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      Physicalizing Time Through Orientational Metaphors for Generating Rhythmic Gestures


      Electronic Visualisation and the Arts (EVA)

      Electronic Visualisation and the Arts

      9 - 13 July 2018

      Interactive performance, Generating rhythmic gestures, Dance and music interaction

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          Possibilities for cross-disciplinary interactive performance continue to grow as new tools are developed and adapted. Yet, the qualitative aspects of cross-disciplinary interaction have not advanced at the same rate. We suggest that new models for understanding gesture in different media will support the development of nuanced interaction for interactive performance. We have explored this premise by considering models for generating musical rhythmic gestures that enable implicit interaction between the gestures of a dancer and the generated music. We create and implement a model for generating dynamic rhythmic gestures that flow in, around, or out of goal points. Goal points can be layered and quantized to a meter, providing the rhythmic structure expected in music, while the figurations enable the generated rhythms to flow with the performer responding to the more qualitative aspects of performer.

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          Most cited references 4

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          Mental representations for musical meter.

          Investigations of the psychological representation for musical meter provided evidence for an internalized hierarchy from 3 sources: frequency distributions in musical compositions, goodness-of-fit judgments of temporal patterns in metrical contexts, and memory confusions in discrimination judgments. The frequency with which musical events occurred in different temporal locations differentiates one meter from another and coincides with music-theoretic predictions of accent placement. Goodness-of-fit judgments for events presented in metrical contexts indicated a multileveled hierarchy of relative accent strength, with finer differentiation among hierarchical levels by musically experienced than inexperienced listeners. Memory confusions of temporal patterns in a discrimination task were characterized by the same hierarchy of inferred accent strength. These findings suggest mental representations for structural regularities underlying musical meter that influence perceiving, remembering, and composing music.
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            Generating Time: Rhythmic Perception, Prediction and Production with Recurrent Neural Networks

            In the quest for a convincing musical agent that performs in real time alongside human performers, the issues surrounding expressively timed rhythm must be addressed. Current beat tracking methods are not sufficient to follow rhythms automatically when dealing with varying tempo and expressive timing. In the generation of rhythm, some existing interactive systems ignore the pulse entirely, or fix a tempo after some time spent listening to input. Since music unfolds in time, we take the view that musical timing needs to be at the core of a music generation system. Our research explores a connectionist machine learning approach to expressive rhythm generation, based on cognitive and neurological models. Two neural network models are combined within one integrated system. A Gradient Frequency Neural Network (GFNN) models the perception of periodicities by resonating nonlinearly with the musical input, creating a hierarchy of strong and weak oscillations that relate to the metrical structure. A Long Short-term Memory Recurrent Neural Network (LSTM) models longer-term temporal relations based on the GFNN output. The output of the system is a prediction of when in time the next rhythmic event is likely to occur. These predictions can be used to produce new rhythms, forming a generative model. We have trained the system on a dataset of expressively performed piano solos and evaluated its ability to accurately predict rhythmic events. Based on the encouraging results, we conclude that the GFNN-LSTM model has great potential to add the ability to follow and generate expressive rhythmic structures to real-time interactive systems.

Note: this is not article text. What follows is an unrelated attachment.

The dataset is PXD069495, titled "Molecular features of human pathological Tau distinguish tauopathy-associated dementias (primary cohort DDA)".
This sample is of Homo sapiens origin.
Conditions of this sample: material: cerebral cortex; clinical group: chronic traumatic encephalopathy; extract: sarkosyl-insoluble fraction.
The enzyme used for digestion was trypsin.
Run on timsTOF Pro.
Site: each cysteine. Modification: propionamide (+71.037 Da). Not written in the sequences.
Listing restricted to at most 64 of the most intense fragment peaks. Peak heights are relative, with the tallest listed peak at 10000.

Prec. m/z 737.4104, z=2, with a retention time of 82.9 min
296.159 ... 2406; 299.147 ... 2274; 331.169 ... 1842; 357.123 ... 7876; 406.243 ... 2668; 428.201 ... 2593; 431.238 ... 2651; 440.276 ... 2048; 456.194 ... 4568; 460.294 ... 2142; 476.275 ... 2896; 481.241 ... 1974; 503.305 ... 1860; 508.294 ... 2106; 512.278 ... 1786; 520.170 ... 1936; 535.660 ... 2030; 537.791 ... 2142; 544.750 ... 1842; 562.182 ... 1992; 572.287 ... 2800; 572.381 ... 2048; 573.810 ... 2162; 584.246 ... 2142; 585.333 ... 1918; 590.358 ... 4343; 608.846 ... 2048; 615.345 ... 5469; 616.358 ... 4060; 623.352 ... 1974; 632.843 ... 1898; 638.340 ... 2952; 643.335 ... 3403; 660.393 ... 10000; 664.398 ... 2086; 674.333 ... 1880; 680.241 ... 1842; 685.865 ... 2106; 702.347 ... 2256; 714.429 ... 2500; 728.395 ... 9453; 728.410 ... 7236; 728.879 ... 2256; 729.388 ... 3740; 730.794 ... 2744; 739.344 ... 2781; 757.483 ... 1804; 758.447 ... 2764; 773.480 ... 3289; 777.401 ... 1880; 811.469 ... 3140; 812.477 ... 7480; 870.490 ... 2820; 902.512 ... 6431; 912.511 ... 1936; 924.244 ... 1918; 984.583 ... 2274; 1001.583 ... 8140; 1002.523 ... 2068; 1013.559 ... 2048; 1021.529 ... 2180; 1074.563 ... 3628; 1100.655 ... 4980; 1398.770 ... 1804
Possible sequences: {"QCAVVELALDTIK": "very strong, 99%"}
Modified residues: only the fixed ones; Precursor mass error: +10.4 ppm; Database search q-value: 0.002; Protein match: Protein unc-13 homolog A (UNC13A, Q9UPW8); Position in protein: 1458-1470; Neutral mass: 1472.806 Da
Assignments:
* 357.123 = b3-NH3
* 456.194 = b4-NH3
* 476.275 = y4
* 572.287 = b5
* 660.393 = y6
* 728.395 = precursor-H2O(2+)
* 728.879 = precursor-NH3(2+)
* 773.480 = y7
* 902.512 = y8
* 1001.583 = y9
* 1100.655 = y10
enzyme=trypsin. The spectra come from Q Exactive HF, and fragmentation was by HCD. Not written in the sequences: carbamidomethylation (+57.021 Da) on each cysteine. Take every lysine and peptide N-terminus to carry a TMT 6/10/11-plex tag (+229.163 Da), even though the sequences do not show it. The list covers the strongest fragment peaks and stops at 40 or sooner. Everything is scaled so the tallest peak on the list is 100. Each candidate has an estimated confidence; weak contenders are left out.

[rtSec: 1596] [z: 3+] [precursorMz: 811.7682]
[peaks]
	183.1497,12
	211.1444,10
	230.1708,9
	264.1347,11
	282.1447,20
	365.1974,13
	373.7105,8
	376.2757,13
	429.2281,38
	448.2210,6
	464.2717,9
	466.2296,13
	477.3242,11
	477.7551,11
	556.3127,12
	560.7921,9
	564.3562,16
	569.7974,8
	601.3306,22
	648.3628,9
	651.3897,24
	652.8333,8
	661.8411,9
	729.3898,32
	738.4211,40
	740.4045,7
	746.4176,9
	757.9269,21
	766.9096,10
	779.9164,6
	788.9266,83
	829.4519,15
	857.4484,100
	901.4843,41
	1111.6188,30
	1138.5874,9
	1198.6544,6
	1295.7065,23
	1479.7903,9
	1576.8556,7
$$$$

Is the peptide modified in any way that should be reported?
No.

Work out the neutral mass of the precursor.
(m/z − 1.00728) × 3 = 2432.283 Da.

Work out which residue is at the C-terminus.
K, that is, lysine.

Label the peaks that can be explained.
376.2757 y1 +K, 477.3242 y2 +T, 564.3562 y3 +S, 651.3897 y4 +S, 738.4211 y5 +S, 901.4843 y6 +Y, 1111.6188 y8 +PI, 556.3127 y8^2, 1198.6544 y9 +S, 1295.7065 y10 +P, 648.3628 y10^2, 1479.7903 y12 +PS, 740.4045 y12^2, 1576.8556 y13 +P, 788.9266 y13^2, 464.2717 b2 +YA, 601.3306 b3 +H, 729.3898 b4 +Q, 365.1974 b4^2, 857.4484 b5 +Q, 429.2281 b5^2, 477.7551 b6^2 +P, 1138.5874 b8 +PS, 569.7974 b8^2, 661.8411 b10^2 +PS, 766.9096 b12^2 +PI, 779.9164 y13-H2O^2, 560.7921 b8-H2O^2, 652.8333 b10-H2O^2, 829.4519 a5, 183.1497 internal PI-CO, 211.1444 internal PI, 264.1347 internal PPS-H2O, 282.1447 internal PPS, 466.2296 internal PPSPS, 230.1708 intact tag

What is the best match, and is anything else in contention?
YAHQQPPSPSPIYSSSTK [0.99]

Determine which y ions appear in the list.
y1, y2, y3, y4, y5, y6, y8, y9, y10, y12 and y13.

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              Breath as an Embodied Connection for Performer-System Collaborative Improvisation (PhD Dissertation)

               G. Corness (2013)

                Author and article information

                July 2018
                July 2018
                : 280-286
                Columbia College Chicago

                Chicago, IL, USA
                Illinois State University

                Bloomington, IL, USA
                © Corness et al. Published by BCS Learning and Development Ltd. Proceedings of EVA London 2018, UK

                This work is licensed under a Creative Commons Attribution 4.0 Unported License. To view a copy of this license, visit

                Electronic Visualisation and the Arts
                London, UK
                9 - 13 July 2018
                Electronic Workshops in Computing (eWiC)
                Electronic Visualisation and the Arts
                Product Information: 1477-9358BCS Learning & Development
                Self URI (journal page):
                Electronic Workshops in Computing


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